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Single bells, single bells: PC ponders whether we should celebrate singledom more

December 7, 2014

Single bells

China celebrates a Singles Day. It started at various universities in Nanjing during the 1990s, the annual date decided on being 11 November (the eleventh month) – four ‘one’ digits, needless to say. At first only young men marked it, but now women, too; and its initial spirit of commiseration and desperation to couple up has become more balanced with positive and affirmative events – including shopping, of course (this is China, after all). For breakfast, singles eat four youtiao (deep-fried dough sticks) representing the four one digits in ‘11.11’ and one baozi (steamed stuffed bun) representing the full point in the middle.

Singles Days have been tried in the UK too, usually on or close to Valentine’s Day: 13 February, say. The fourth of the BBC TV series The Apprentice followed the largely hapless would-be business partners for Sir Alan Suger designing and pitching a range of greetings cards for the occasion, to a mixed reception from commercial card retailers such as Clintons.

In Japan, a company called Cera Travel has started up to market solo weddings. The two-day package includes dress fittings, bouquet selection, bridal hair and make-up and – extremely questionably, IMHO, if your aim is to flaunt your self-reliance and self-sufficiency – a stand-in man for a photo shoot (

Maybe the trend is spreading. This year, The Huffington Post reported that an English woman, Grace Gelder, had married herself quite happily as the consummation of six years of singledom – and cited two similar cases, a woman in North Dakota and a Taiwanese self-bride ( In the USA, the UK and Australasia, some now have break-up parties – the cricketer Shane Warne, for instance, on his headlined split from fiancée Liz Hurley this year.

Probably within most cultures of the world there are self-contradictory attitudes to singledom. On Chinese Singles Day, while on the one hand it’s a date of celebration, there are also blind date events and it’s regarded as a perfect time to marry and throw off the ‘burden’/’stigma’ of solo living. Japanese commerce may sponsor self-marriage, but the same country also now bemoans the phenomenon of ‘parasite singles’: all because in 2012, according to the Ministry of Internal Affairs and Communications, 48.9% of single Japanese between the ages of 20 and 34 were still living with their parents – an estimated 13.4 million. A figure still rising.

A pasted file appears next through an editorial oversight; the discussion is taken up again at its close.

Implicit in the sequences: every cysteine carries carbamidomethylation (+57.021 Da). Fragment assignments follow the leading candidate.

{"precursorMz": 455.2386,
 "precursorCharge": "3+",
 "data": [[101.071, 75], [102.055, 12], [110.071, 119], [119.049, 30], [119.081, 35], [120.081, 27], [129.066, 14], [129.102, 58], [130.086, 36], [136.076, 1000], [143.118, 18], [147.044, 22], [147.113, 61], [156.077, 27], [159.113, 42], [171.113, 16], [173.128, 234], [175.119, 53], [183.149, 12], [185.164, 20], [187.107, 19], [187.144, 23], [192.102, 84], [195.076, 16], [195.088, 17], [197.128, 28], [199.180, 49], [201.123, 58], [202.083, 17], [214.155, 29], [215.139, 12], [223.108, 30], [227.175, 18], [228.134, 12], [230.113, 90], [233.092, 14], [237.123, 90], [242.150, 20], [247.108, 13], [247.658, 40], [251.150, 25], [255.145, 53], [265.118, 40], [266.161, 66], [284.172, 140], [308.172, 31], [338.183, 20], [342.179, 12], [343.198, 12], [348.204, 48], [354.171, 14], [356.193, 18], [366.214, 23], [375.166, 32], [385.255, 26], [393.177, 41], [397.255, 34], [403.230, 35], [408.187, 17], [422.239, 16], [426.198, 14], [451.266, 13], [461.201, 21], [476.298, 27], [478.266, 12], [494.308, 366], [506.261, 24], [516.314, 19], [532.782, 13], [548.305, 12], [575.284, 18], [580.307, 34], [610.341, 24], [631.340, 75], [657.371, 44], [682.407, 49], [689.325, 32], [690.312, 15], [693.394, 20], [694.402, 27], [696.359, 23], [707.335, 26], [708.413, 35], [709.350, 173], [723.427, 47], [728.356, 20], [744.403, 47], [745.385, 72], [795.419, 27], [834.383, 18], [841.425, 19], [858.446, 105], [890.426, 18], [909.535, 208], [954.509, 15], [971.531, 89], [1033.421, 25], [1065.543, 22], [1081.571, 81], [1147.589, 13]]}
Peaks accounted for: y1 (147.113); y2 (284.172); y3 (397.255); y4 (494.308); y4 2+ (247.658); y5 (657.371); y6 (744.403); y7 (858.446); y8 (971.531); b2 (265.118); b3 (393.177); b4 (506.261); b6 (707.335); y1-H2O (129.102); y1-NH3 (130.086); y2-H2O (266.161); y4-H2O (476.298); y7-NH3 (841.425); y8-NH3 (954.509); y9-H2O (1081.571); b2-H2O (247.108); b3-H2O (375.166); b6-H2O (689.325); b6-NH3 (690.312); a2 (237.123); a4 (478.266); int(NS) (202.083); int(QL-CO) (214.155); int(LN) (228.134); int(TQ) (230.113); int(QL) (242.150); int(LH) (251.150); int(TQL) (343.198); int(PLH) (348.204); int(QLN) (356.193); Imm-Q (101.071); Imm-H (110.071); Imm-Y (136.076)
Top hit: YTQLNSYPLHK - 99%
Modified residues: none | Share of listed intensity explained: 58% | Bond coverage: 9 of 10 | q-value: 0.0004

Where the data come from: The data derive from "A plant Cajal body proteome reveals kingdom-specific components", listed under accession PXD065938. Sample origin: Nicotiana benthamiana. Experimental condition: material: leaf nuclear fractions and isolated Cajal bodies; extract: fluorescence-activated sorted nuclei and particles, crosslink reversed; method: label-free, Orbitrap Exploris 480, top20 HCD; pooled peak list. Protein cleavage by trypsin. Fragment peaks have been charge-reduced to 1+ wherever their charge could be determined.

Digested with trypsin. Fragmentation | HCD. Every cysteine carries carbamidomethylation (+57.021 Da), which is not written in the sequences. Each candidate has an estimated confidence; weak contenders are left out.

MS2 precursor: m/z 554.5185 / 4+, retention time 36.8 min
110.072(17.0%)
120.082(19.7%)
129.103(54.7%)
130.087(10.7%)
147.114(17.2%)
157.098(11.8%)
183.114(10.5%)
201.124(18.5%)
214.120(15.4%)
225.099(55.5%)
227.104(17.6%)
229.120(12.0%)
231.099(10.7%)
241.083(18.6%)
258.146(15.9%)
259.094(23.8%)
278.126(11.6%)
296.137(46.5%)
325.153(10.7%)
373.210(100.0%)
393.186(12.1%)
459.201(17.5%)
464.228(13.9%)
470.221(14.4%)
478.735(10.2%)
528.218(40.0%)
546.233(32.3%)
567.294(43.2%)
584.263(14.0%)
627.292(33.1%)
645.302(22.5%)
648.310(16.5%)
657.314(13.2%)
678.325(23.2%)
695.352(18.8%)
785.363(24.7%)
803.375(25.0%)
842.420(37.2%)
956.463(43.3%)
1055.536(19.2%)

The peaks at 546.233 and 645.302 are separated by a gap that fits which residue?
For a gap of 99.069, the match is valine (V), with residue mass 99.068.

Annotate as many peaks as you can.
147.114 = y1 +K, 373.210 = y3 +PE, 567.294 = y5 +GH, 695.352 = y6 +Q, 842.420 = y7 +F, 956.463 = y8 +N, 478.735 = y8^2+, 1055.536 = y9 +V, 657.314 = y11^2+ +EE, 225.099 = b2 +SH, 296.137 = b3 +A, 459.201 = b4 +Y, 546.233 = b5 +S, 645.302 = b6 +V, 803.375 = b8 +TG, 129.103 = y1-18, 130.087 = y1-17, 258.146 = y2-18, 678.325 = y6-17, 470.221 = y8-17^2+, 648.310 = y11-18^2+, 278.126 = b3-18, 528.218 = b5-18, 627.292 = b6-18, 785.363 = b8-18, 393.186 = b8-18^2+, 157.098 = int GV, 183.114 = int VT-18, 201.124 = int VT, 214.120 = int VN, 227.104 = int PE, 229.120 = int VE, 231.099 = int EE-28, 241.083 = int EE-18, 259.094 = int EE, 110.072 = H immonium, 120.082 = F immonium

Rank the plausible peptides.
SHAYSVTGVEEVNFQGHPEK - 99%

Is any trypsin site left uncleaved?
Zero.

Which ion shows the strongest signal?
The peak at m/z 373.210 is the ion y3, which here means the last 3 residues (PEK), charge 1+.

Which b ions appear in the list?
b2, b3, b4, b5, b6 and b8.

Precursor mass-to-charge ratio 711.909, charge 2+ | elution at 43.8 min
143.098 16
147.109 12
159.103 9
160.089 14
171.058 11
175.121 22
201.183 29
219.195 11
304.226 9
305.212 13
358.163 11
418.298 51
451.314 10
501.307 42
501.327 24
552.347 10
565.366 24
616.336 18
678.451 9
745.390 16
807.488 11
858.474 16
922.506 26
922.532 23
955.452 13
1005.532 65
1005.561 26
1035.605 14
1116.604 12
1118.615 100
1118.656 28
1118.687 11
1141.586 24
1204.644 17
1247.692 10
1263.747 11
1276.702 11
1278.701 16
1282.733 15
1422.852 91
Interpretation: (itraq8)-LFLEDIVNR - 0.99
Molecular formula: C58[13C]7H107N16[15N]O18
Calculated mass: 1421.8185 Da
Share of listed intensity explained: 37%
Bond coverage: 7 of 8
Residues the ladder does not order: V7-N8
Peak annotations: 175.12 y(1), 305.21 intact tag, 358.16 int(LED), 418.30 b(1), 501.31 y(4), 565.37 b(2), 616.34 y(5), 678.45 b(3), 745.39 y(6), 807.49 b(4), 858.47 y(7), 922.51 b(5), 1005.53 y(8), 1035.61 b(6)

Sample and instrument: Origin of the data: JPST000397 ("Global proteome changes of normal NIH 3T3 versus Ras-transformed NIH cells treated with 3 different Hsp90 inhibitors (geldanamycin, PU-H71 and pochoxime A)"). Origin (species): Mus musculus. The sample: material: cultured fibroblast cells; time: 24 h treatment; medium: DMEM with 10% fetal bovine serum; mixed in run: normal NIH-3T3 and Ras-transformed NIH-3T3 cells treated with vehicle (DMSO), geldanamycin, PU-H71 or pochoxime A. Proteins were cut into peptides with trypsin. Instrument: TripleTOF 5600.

In many regions of the globe, the singledom trend is clear to see. In the UK, for instance, more and more women choose to live alone: 4.1 million in 2012; many of these are younger than one might assume ( There are few statistical breakdowns of this status (unmarrieds; women with a partner living elsewhere; widows; and single mothers, for instance); but we know from the Office for National Statistics that single people occupy some 29% of all UK households, a figure that’s rising.

The growth of this change and social-commercial reinvention almost persuades me that it’s the celebration of marriage and coupledom that’s odd – or going to seem more so, before too long. Why celebrate that we ‘have’ or ‘belong to’ one other person? Do personal commitment to, and love for, one individual need to be marked in any other way than privately? Now that a religious sense of obligation to try to procreate, and the need to have private promises somehow endorsed by Church and/or state, are dwindling in societies like ours, shouldn’t moving in together – or other mutual arrangements – be enough?

Some episodes on the latest UK series of ITV’s I’m a Celebrity, Get Me Out of Here! – have also got me thinking. On the TV show, hardened politician-turned-jungle-softie Edwina Currie came to verbal blows first with ex-Playboy mansion TV reality show ‘personality’ Kendra Wilkinson then with TV/radio presenter and model Melanie Sykes. Their debate revolved around living and surviving as a single woman, making her own choices. Edwina argued fiercely for collaboration and interdependency, meaning especially with men; the other two stressed the need for women to be self-sufficient and independent, again meaning especially of men.